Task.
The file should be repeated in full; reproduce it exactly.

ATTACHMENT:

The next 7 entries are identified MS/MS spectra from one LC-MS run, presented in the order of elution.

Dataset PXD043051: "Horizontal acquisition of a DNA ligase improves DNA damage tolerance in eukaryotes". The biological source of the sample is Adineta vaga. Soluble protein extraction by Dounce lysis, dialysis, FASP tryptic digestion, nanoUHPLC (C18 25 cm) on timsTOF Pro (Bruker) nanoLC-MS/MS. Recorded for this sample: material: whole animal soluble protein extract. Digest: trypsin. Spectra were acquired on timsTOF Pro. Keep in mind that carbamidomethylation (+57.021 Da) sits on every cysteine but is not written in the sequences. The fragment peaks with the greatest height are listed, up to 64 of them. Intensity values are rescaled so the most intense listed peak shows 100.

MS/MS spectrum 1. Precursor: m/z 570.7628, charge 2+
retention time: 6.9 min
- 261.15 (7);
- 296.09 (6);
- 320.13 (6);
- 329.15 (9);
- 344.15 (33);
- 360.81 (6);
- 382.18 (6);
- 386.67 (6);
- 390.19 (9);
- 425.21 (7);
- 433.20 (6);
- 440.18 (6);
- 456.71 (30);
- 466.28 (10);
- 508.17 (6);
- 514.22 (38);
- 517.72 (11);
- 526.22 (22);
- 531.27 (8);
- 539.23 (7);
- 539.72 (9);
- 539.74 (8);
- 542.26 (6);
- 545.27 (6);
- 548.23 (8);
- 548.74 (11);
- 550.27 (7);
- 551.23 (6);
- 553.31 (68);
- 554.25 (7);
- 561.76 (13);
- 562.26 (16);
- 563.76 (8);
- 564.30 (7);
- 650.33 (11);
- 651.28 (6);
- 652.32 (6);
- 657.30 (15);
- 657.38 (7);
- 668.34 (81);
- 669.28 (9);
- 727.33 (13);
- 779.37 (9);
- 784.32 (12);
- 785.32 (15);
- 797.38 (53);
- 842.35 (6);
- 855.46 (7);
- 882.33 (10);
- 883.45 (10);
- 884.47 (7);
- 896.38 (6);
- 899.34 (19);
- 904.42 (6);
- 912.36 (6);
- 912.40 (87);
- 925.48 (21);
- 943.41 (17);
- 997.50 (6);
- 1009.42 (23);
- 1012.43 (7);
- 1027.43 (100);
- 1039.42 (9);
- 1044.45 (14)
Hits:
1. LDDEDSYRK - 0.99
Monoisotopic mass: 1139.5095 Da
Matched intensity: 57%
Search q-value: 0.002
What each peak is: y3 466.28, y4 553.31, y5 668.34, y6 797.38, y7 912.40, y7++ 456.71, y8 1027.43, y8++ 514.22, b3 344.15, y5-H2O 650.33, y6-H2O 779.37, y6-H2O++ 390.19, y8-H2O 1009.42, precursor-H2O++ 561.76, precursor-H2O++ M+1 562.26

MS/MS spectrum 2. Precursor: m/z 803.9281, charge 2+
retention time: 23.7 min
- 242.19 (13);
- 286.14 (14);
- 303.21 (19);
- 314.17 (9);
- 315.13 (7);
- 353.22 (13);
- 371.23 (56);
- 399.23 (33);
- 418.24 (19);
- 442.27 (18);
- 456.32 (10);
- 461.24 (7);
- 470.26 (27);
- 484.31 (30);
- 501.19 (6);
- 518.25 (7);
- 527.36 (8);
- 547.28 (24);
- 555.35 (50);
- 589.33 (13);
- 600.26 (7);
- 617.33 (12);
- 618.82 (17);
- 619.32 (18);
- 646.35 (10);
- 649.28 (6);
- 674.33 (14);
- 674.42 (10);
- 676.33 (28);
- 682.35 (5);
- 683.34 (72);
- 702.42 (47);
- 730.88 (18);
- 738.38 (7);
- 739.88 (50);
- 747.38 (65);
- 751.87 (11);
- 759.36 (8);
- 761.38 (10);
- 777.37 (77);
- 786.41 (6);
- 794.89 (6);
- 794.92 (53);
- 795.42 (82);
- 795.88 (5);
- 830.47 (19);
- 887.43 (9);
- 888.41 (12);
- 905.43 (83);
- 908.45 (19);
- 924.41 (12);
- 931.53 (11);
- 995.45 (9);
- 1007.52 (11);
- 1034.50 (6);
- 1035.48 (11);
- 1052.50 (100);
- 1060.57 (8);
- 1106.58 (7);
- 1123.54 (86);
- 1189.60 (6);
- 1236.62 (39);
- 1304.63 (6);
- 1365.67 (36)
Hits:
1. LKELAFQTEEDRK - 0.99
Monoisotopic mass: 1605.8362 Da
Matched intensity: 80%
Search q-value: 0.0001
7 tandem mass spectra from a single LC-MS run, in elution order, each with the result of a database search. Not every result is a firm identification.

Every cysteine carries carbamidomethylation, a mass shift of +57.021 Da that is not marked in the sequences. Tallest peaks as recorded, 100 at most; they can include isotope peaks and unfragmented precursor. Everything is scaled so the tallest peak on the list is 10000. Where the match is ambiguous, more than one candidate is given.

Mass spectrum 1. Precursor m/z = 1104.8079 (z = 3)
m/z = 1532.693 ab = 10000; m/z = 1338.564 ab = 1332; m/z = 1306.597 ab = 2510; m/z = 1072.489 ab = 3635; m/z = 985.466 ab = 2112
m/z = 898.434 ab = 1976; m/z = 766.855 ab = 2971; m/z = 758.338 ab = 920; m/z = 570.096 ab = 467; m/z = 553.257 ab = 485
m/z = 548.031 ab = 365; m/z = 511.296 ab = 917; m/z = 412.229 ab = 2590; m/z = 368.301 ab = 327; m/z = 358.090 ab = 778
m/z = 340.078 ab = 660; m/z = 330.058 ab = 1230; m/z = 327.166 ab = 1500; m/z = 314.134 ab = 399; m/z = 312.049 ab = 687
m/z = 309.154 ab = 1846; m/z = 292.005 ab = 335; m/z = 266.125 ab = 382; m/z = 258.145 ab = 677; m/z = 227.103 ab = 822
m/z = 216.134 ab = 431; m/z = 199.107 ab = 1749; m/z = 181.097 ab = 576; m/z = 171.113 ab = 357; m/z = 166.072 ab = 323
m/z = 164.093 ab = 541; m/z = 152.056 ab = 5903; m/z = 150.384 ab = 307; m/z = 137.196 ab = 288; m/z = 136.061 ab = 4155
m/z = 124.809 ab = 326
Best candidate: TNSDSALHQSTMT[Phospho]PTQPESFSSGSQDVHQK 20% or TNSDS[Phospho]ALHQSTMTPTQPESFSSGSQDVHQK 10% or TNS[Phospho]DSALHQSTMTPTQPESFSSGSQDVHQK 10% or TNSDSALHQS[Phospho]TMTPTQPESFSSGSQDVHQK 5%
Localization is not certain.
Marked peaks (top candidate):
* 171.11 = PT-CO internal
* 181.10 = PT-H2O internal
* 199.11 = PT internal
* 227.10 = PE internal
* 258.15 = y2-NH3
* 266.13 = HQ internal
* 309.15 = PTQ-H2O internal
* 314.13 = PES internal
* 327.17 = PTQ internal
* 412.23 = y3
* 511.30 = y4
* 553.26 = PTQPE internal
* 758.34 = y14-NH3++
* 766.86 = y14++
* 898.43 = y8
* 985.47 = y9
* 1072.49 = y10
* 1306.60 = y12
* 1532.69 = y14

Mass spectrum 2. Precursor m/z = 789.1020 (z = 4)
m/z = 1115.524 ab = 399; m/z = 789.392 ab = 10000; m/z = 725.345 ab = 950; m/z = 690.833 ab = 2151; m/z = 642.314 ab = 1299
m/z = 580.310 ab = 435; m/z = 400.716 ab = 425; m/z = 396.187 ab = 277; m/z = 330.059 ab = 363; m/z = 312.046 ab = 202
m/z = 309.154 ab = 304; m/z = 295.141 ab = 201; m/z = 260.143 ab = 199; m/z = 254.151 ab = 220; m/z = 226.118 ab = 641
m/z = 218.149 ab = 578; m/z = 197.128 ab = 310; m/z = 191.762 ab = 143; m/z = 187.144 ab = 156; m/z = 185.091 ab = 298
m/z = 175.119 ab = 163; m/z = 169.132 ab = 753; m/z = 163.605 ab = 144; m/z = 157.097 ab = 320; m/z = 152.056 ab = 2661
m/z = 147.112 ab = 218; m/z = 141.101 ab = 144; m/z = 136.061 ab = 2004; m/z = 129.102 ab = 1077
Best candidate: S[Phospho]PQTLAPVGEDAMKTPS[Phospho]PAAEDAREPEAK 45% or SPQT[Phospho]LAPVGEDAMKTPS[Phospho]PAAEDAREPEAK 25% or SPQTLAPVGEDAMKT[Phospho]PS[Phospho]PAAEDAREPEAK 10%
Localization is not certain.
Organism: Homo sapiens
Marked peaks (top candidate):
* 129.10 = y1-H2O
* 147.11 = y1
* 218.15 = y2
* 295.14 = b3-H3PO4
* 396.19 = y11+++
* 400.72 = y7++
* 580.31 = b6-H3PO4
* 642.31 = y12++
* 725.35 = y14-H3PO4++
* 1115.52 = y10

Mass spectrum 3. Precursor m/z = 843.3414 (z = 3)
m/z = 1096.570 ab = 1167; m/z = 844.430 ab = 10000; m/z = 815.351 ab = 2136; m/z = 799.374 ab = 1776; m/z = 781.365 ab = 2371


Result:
The next 7 entries are identified MS/MS spectra from one LC-MS run, presented in the order of elution.

Dataset PXD043051: "Horizontal acquisition of a DNA ligase improves DNA damage tolerance in eukaryotes". The biological source of the sample is Adineta vaga. Soluble protein extraction by Dounce lysis, dialysis, FASP tryptic digestion, nanoUHPLC (C18 25 cm) on timsTOF Pro (Bruker) nanoLC-MS/MS. Recorded for this sample: material: whole animal soluble protein extract. Digest: trypsin. Spectra were acquired on timsTOF Pro. Keep in mind that carbamidomethylation (+57.021 Da) sits on every cysteine but is not written in the sequences. The fragment peaks with the greatest height are listed, up to 64 of them. Intensity values are rescaled so the most intense listed peak shows 100.

MS/MS spectrum 1. Precursor: m/z 570.7628, charge 2+
retention time: 6.9 min
- 261.15 (7);
- 296.09 (6);
- 320.13 (6);
- 329.15 (9);
- 344.15 (33);
- 360.81 (6);
- 382.18 (6);
- 386.67 (6);
- 390.19 (9);
- 425.21 (7);
- 433.20 (6);
- 440.18 (6);
- 456.71 (30);
- 466.28 (10);
- 508.17 (6);
- 514.22 (38);
- 517.72 (11);
- 526.22 (22);
- 531.27 (8);
- 539.23 (7);
- 539.72 (9);
- 539.74 (8);
- 542.26 (6);
- 545.27 (6);
- 548.23 (8);
- 548.74 (11);
- 550.27 (7);
- 551.23 (6);
- 553.31 (68);
- 554.25 (7);
- 561.76 (13);
- 562.26 (16);
- 563.76 (8);
- 564.30 (7);
- 650.33 (11);
- 651.28 (6);
- 652.32 (6);
- 657.30 (15);
- 657.38 (7);
- 668.34 (81);
- 669.28 (9);
- 727.33 (13);
- 779.37 (9);
- 784.32 (12);
- 785.32 (15);
- 797.38 (53);
- 842.35 (6);
- 855.46 (7);
- 882.33 (10);
- 883.45 (10);
- 884.47 (7);
- 896.38 (6);
- 899.34 (19);
- 904.42 (6);
- 912.36 (6);
- 912.40 (87);
- 925.48 (21);
- 943.41 (17);
- 997.50 (6);
- 1009.42 (23);
- 1012.43 (7);
- 1027.43 (100);
- 1039.42 (9);
- 1044.45 (14)
Hits:
1. LDDEDSYRK - 0.99
Monoisotopic mass: 1139.5095 Da
Matched intensity: 57%
Search q-value: 0.002
What each peak is: y3 466.28, y4 553.31, y5 668.34, y6 797.38, y7 912.40, y7++ 456.71, y8 1027.43, y8++ 514.22, b3 344.15, y5-H2O 650.33, y6-H2O 779.37, y6-H2O++ 390.19, y8-H2O 1009.42, precursor-H2O++ 561.76, precursor-H2O++ M+1 562.26

MS/MS spectrum 2. Precursor: m/z 803.9281, charge 2+
retention time: 23.7 min
- 242.19 (13);
- 286.14 (14);
- 303.21 (19);
- 314.17 (9);
- 315.13 (7);
- 353.22 (13);
- 371.23 (56);
- 399.23 (33);
- 418.24 (19);
- 442.27 (18);
- 456.32 (10);
- 461.24 (7);
- 470.26 (27);
- 484.31 (30);
- 501.19 (6);
- 518.25 (7);
- 527.36 (8);
- 547.28 (24);
- 555.35 (50);
- 589.33 (13);
- 600.26 (7);
- 617.33 (12);
- 618.82 (17);
- 619.32 (18);
- 646.35 (10);
- 649.28 (6);
- 674.33 (14);
- 674.42 (10);
- 676.33 (28);
- 682.35 (5);
- 683.34 (72);
- 702.42 (47);
- 730.88 (18);
- 738.38 (7);
- 739.88 (50);
- 747.38 (65);
- 751.87 (11);
- 759.36 (8);
- 761.38 (10);
- 777.37 (77);
- 786.41 (6);
- 794.89 (6);
- 794.92 (53);
- 795.42 (82);
- 795.88 (5);
- 830.47 (19);
- 887.43 (9);
- 888.41 (12);
- 905.43 (83);
- 908.45 (19);
- 924.41 (12);
- 931.53 (11);
- 995.45 (9);
- 1007.52 (11);
- 1034.50 (6);
- 1035.48 (11);
- 1052.50 (100);
- 1060.57 (8);
- 1106.58 (7);
- 1123.54 (86);
- 1189.60 (6);
- 1236.62 (39);
- 1304.63 (6);
- 1365.67 (36)
Hits:
1. LKELAFQTEEDRK - 0.99
Monoisotopic mass: 1605.8362 Da
Matched intensity: 80%
Search q-value: 0.0001
7 tandem mass spectra from a single LC-MS run, in elution order, each with the result of a database search. Not every result is a firm identification.

Every cysteine carries carbamidomethylation, a mass shift of +57.021 Da that is not marked in the sequences. Tallest peaks as recorded, 100 at most; they can include isotope peaks and unfragmented precursor. Everything is scaled so the tallest peak on the list is 10000. Where the match is ambiguous, more than one candidate is given.

Mass spectrum 1. Precursor m/z = 1104.8079 (z = 3)
m/z = 1532.693 ab = 10000; m/z = 1338.564 ab = 1332; m/z = 1306.597 ab = 2510; m/z = 1072.489 ab = 3635; m/z = 985.466 ab = 2112
m/z = 898.434 ab = 1976; m/z = 766.855 ab = 2971; m/z = 758.338 ab = 920; m/z = 570.096 ab = 467; m/z = 553.257 ab = 485
m/z = 548.031 ab = 365; m/z = 511.296 ab = 917; m/z = 412.229 ab = 2590; m/z = 368.301 ab = 327; m/z = 358.090 ab = 778
m/z = 340.078 ab = 660; m/z = 330.058 ab = 1230; m/z = 327.166 ab = 1500; m/z = 314.134 ab = 399; m/z = 312.049 ab = 687
m/z = 309.154 ab = 1846; m/z = 292.005 ab = 335; m/z = 266.125 ab = 382; m/z = 258.145 ab = 677; m/z = 227.103 ab = 822
m/z = 216.134 ab = 431; m/z = 199.107 ab = 1749; m/z = 181.097 ab = 576; m/z = 171.113 ab = 357; m/z = 166.072 ab = 323
m/z = 164.093 ab = 541; m/z = 152.056 ab = 5903; m/z = 150.384 ab = 307; m/z = 137.196 ab = 288; m/z = 136.061 ab = 4155
m/z = 124.809 ab = 326
Best candidate: TNSDSALHQSTMT[Phospho]PTQPESFSSGSQDVHQK 20% or TNSDS[Phospho]ALHQSTMTPTQPESFSSGSQDVHQK 10% or TNS[Phospho]DSALHQSTMTPTQPESFSSGSQDVHQK 10% or TNSDSALHQS[Phospho]TMTPTQPESFSSGSQDVHQK 5%
Localization is not certain.
Marked peaks (top candidate):
* 171.11 = PT-CO internal
* 181.10 = PT-H2O internal
* 199.11 = PT internal
* 227.10 = PE internal
* 258.15 = y2-NH3
* 266.13 = HQ internal
* 309.15 = PTQ-H2O internal
* 314.13 = PES internal
* 327.17 = PTQ internal
* 412.23 = y3
* 511.30 = y4
* 553.26 = PTQPE internal
* 758.34 = y14-NH3++
* 766.86 = y14++
* 898.43 = y8
* 985.47 = y9
* 1072.49 = y10
* 1306.60 = y12
* 1532.69 = y14

Mass spectrum 2. Precursor m/z = 789.1020 (z = 4)
m/z = 1115.524 ab = 399; m/z = 789.392 ab = 10000; m/z = 725.345 ab = 950; m/z = 690.833 ab = 2151; m/z = 642.314 ab = 1299
m/z = 580.310 ab = 435; m/z = 400.716 ab = 425; m/z = 396.187 ab = 277; m/z = 330.059 ab = 363; m/z = 312.046 ab = 202
m/z = 309.154 ab = 304; m/z = 295.141 ab = 201; m/z = 260.143 ab = 199; m/z = 254.151 ab = 220; m/z = 226.118 ab = 641
m/z = 218.149 ab = 578; m/z = 197.128 ab = 310; m/z = 191.762 ab = 143; m/z = 187.144 ab = 156; m/z = 185.091 ab = 298
m/z = 175.119 ab = 163; m/z = 169.132 ab = 753; m/z = 163.605 ab = 144; m/z = 157.097 ab = 320; m/z = 152.056 ab = 2661
m/z = 147.112 ab = 218; m/z = 141.101 ab = 144; m/z = 136.061 ab = 2004; m/z = 129.102 ab = 1077
Best candidate: S[Phospho]PQTLAPVGEDAMKTPS[Phospho]PAAEDAREPEAK 45% or SPQT[Phospho]LAPVGEDAMKTPS[Phospho]PAAEDAREPEAK 25% or SPQTLAPVGEDAMKT[Phospho]PS[Phospho]PAAEDAREPEAK 10%
Localization is not certain.
Organism: Homo sapiens
Marked peaks (top candidate):
* 129.10 = y1-H2O
* 147.11 = y1
* 218.15 = y2
* 295.14 = b3-H3PO4
* 396.19 = y11+++
* 400.72 = y7++
* 580.31 = b6-H3PO4
* 642.31 = y12++
* 725.35 = y14-H3PO4++
* 1115.52 = y10

Mass spectrum 3. Precursor m/z = 843.3414 (z = 3)
m/z = 1096.570 ab = 1167; m/z = 844.430 ab = 10000; m/z = 815.351 ab = 2136; m/z = 799.374 ab = 1776; m/z = 781.365 ab = 2371